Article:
In 2015 about 1,658,370 new cancer
cases were diagnosed. An estimated 589,430 Americans were expected to die of cancer, or about 1,620 people per day. That means about roughly 35% of cancer patients die after their diagnoses. A number that is much too high for anyone’s liking.
Men are slightly more at risk for developing cancer overall, between 4-5% more likely and their death rate is 12-13% higher than a woman’s.
Women are at risk for fewer cancers overall, but when they do develop cancer – they really tend to take the lead. Cancers women are more at risk for are colon
, anal, rectal, gallbladder, breast, reproductive and thyroid cancers.
The states with the highest cancer risk? California, Texas, Florida and New York. Mostly stemming from breast (kills 1 in 5), lung (kills 7 in 10), colon (kills 2 in 5) and prostate cancer (kills 1 in 10).
The percentage of survival rate for all cancer
s diagnosed in 2004-2010 was 68%, up from 49% in 1975-1977. And that is mostly due to early identification.
That Was Scary
I know. That was the point, actually. Cancer is responsible for so many deaths in America (and worldwide) every year that it’s important that you know some of the statistics. Many of you may have been touched by cancer, either in the suffering of a loved one or the loss of a friend. That may be why you’re here: you’re looking for answers.
So What Are the Answers?
Well, truth be told, there is no cure-all for all cancers. Some people carry the genetic inclination to develop cancer and others don’t. Though not all cancer is caused by bad luck in the genetic lottery. There are changes you can make and habits you can develop. Some of these are as simple as diet changes
, some of them are more complicated, involving weight loss, change in exercise and earlier screenings (all of which can take time from your schedule).
really are the easiest adjustments to make. Adding in 10 extra minutes of prep can save you a fortune in medical bills. For those of you back out saying, “but I can’t cook” I have good news. These additions are raw and fruits and veggies. So it’s actually just a little peeling or cutting work, I promise.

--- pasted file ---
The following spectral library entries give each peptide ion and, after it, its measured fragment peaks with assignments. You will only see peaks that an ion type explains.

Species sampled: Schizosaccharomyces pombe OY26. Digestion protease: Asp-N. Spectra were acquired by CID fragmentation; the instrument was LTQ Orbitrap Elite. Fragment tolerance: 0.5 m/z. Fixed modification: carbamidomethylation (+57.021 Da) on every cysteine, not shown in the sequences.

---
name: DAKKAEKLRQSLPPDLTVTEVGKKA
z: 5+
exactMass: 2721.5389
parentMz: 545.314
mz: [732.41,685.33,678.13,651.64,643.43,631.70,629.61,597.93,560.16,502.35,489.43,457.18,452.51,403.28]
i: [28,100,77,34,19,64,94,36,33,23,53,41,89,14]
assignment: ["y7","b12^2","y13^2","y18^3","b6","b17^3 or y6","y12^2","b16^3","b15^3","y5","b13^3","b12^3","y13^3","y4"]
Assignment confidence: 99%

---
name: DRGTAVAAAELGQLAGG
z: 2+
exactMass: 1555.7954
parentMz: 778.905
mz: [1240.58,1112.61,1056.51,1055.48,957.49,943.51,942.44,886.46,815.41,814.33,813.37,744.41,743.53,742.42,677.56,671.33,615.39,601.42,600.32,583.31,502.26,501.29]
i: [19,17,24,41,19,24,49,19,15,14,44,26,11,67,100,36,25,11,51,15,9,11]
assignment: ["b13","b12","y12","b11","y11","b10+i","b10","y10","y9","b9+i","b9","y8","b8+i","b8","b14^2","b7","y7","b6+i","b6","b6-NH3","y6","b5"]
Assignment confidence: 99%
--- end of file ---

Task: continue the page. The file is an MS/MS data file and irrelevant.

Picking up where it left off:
But before I get there, why is it so important to make these lifestyle changes?
Enzymes are these little guys in your body who are only on your side. They digest your food and boost your metabolism, helping you make the most of every little last nutrient you consume. You need enzymes to make the most of antioxidants and other vital minerals in your diet so they can do what they do best – keep you healthy and cancer free.
Where do you get them?
Enzymes come from fresh, raw foods. When you cook, process, or refine foods, the heat tends to kill the enzymes that your body badly needs. This is why staying away from a processed food diet is so crucial: almost all processed foods have gone through some sort of process that lowers the enzyme levels of your food.
So what are the best sources?
Like I said, raw foods and the fresher the better. Some of you will be lucky enough to be able to grow these in your climate and get the “fresh-off-the-tree” benefits. Some of you will have to settle for store bought produce. But here’s my list of the best enzyme rich foods.
Aloe Vera: This spiky plant can be stripped of it tough outer-layer and the translucent gel makes a nifty textured addition to any drink (I really like it in this lemonade recipe)
- Avocado: Not just the meat anymore. Science has recently revealed the health benefits of the avocado pit (check ’em out here). Or if that’s not your thing, you can try this excellent raw, summer soup recipe
- Barley Grass: Try juicing it or tossing it in a salad.
Chlorella: A teeny micro-organism that packs a huge wallop! Add this to smoothies for health benefits or sneak them into healthy salad dressings.
Coconut: Not just the oil (although, man, it helps!). Include the meat and the milk for added health benefits!
Cucumber: You can try any of these 20 recipes here
Figs: Super high fibre! Keeps you regular!
- Flaxseeds: High fiber and full of omega-3s!
- Garlic: Do I need to say more?
- Ginger: Check out any of these articles:
- Papaya: A wonderful morning treat in a fruit salad.
- Pineapple: Remember to keep the core of the pineapple for smoothies!
Spirulina: Like Chlorella, this little miro-organism is all about keeping you healthy.
- Sprouts: Any and all, they make great edible garnish for soups, salads and whatever else!
Anything else you want to read about? let us know in the comments!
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